Why Donald Trump Can’t Defeat Neocons

Why Donald Trump Can’t Defeat Neocons

Donald Trump’s foreign policy program reminds us that many people are enthusiastic about contradictory nonsense when it seems to break through a persistent impasse.
James Poulos
By

Donald Trump could have been a contender. Technically, there’s still a chance he’ll find a way to beat Hillary Clinton. Even if he does, he’ll preside over an incoherent mess of a party, full of factions too weak to unite against him but too strong to unite around him.

Trump had a once-in-a-lifetime opportunity to change this equation and legitimize his candidacy by offering an incisive, radical reboot of Republican foreign policy. Security is the last leg standing in the three-legged stool used to depict the party’s mainline conservative platform.

The first, liberty, no longer resonates with enough Republican voters, for whom the second, prosperity, now sounds like a code word for self-enriching elites. Foreign policy was the key for Trump to reunite the GOP in his image. Instead he offered an incoherent heap of contradictory nonsense.

The result is a conceptual void at the center of the party. It’s one only one faction can fill—and will, as politics abhors a vacuum. That faction will be the one with the most internal cohesion, the best institutional support, and the hardest-earned, hardest-learned lessons about political opportunity, failure, and survival. Yes, neoconservatism is back.

It’s Reform Neoconservatism, Natch

Lest a freakout commence, we are not talking about a return of the neoconservatism of the Bush years. “The neocons” themselves, as its members were caricatured, are well aware that their strain of neoconservatism was the latest in a series of (at least) three intellectual and political permutations. So it’s only to be expected that a fresh wave would come along. The old guard has largely relinquished the torch.

It’s only to be expected that a fresh wave would come along. The old guard has largely relinquished the torch.

Although neoconservatism certainly possesses the strength and continuity as a movement to ensure a new generation picks it up, younger neoconservatives face a unique opportunity for the kind of thing they ought to feel better prepared for than most: a careful yet bold reformation or re-theorization of how their animating principles are best translated into action that will gain purchase amid our stark challenges and uncertain future.

Critics, skeptics, and enemies abound. Anyone daring to call himself any type of neoconservative is likely to face an immediate trust gap, if not outright contempt. Nevertheless, inside the GOP and out, there is now so little alternative to reform neoconservatism that patient and thoughtful reform neoconservatives will find themselves with more of the benefit of the doubt than they might at first imagine.

Why? First, every major school of foreign policy today is weighed down by internal contradictions. Second, we are beginning to realize that these contradictions arise from our desire to conceptually master our uncertain world, whatever the price. Third, and finally, neoconservatives know just how high that price can be.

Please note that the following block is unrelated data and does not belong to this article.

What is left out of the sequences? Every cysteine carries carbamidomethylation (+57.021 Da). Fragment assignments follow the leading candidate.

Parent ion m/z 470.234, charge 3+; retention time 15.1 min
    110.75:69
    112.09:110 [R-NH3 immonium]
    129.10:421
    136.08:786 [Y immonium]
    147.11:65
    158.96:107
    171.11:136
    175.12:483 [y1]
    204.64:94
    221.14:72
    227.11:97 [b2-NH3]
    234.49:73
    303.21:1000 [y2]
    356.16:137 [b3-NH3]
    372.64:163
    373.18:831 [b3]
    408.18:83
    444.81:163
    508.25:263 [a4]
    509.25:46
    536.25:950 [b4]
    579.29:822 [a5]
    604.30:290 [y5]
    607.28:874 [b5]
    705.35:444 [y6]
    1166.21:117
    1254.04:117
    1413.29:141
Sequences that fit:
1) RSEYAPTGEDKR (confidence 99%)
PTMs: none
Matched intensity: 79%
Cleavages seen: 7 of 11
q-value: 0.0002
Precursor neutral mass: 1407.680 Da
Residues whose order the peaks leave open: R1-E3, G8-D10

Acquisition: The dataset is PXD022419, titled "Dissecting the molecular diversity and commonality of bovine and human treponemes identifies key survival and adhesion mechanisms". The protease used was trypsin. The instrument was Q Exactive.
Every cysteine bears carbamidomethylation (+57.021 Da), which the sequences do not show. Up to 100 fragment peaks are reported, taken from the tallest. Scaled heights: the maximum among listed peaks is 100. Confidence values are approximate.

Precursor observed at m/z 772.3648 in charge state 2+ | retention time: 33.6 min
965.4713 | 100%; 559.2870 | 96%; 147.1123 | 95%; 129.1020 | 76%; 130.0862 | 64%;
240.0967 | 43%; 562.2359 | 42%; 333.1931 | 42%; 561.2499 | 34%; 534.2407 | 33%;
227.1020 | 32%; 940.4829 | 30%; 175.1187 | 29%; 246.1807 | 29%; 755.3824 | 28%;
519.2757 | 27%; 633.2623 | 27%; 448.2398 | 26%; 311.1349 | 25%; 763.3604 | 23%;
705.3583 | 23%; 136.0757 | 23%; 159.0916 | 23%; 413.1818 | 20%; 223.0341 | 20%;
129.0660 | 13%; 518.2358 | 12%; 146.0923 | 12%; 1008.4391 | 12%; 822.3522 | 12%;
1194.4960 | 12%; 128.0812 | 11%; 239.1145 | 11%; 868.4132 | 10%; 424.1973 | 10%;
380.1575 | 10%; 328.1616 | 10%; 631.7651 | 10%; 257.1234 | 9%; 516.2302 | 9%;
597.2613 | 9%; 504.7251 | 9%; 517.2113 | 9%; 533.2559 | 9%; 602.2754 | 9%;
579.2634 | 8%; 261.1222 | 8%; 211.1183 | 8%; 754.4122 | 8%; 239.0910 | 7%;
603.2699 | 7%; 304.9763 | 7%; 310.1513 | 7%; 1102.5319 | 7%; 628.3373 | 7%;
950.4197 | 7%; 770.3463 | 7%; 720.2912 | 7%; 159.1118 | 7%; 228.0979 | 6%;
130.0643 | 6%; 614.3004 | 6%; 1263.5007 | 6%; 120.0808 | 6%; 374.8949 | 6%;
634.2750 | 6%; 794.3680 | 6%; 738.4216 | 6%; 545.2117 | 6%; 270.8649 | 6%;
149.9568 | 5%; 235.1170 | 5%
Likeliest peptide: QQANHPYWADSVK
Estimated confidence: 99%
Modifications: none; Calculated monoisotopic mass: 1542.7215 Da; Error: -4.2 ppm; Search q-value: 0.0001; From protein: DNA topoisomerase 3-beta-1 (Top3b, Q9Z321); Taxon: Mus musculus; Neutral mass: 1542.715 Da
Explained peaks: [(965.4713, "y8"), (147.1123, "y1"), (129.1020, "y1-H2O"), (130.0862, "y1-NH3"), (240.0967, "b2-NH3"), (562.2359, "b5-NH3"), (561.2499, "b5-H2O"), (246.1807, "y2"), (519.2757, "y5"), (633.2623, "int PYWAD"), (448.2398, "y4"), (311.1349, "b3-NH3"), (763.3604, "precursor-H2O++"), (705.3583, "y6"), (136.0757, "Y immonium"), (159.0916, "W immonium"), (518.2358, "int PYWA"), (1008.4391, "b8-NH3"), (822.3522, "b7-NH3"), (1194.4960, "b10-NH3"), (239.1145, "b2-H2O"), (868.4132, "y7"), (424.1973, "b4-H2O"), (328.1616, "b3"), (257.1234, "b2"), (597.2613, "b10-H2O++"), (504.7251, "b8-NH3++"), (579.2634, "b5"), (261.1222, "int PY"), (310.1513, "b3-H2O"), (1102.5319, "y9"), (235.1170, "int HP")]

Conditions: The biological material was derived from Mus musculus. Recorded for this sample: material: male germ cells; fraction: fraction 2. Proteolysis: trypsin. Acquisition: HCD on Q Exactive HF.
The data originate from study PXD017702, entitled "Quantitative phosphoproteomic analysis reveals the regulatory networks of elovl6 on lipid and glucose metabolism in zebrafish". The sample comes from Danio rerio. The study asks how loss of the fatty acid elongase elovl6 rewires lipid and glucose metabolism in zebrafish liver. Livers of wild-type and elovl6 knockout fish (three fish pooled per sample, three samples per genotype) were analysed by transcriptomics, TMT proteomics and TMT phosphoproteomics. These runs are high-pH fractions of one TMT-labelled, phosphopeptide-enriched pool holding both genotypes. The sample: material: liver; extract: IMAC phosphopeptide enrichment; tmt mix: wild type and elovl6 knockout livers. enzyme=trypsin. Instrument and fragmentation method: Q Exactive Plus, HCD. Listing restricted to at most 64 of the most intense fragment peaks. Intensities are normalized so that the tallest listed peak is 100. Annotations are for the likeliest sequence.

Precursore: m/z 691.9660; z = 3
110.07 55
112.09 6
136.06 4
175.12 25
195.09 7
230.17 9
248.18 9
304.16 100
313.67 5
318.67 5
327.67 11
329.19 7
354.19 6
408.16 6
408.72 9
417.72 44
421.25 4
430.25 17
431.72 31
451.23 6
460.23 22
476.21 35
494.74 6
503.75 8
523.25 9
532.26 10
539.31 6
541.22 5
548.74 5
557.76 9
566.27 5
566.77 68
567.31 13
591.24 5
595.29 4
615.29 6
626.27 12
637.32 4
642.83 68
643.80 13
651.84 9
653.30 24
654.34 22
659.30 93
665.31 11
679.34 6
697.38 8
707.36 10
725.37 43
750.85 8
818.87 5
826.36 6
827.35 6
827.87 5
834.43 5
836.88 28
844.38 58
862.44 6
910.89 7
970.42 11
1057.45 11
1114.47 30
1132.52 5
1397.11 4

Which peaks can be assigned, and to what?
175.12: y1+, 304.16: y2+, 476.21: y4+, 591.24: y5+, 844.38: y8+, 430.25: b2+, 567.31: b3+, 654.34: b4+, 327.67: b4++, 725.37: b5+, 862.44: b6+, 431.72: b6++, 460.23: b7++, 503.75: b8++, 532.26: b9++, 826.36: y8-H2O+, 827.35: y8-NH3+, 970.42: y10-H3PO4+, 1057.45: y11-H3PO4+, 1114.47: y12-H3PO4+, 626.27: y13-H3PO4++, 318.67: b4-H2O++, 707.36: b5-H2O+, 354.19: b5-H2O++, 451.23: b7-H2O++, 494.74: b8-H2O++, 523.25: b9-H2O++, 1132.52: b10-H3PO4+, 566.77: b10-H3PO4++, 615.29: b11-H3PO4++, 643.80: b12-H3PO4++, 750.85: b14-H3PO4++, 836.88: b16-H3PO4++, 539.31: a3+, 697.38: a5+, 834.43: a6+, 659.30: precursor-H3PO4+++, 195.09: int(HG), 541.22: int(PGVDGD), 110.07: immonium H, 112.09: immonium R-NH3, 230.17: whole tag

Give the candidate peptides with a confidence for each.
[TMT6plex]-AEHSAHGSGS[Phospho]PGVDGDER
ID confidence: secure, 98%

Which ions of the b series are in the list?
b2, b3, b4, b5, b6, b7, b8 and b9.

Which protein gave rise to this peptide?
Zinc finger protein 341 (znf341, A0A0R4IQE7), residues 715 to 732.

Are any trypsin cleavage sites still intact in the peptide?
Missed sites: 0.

Despite the apparent unpopularity of their worldview, experience has furnished neoconservatives with the right lessons for our time about how to avoid being swept from pride and power into disadvantage and defeat. Articulated well, those lessons can turn out to be immensely popular touchstones for a foreign policy reminiscent of classical martial arts at its best: as active and tough as it is disciplined and even austere.

The Internal Contradictions of Every Foreign Policy

Let’s start with the first point. Although nowadays every critic of our foreign policy situation has at least one decent insight into why things are so broken and dissatisfying, no school of thought has managed to escape its own inner contradictions, which is why Trump’s hash of a platform doesn’t seem all that outlandish to many people.

Neither the hawks nor the doves on the nationalist side of the spectrum Trump wants to own have a plausible argument for how to thrive in a world where the United States cedes world dominance.

Obamaism mixes the appearance of inaction with the reality of bad action—a recipe for incoherence that’s the worst of both worlds. Clintonism, by contrast, wants to use “smart power” in a way that looks and is more muscular—but its intended payoff, a zone of peace wherein the international political economy can do the work of security, now seems as implausible as ever.

On the Right, broadly speaking, old-style Scowcroftian realism makes unrealistic judgments about the building blocks of its conceptual apparatus—who are our friends, who are our foes, and who in the gray area between we can build a modus operandi around. Neither the hawks nor the doves on the nationalist side of the spectrum Trump wants to own have a plausible argument for how to thrive in a world where the United States cedes world dominance to whichever competitors are hungry to take over.

The fact is, the United States is in an unenviable but inescapable position: we must remain, for now, the world’s master power—but we must resist the temptation to reduce the current world situation down to something we can master in our minds. The problem is not one of a failure of principle, but a breakdown of the predictable. The degree of global fluidity and uncertainty is now so high, thanks to the Obama administration’s quasi-policy, that any ambition for “solving” our foreign policy challenges has to be put to one side.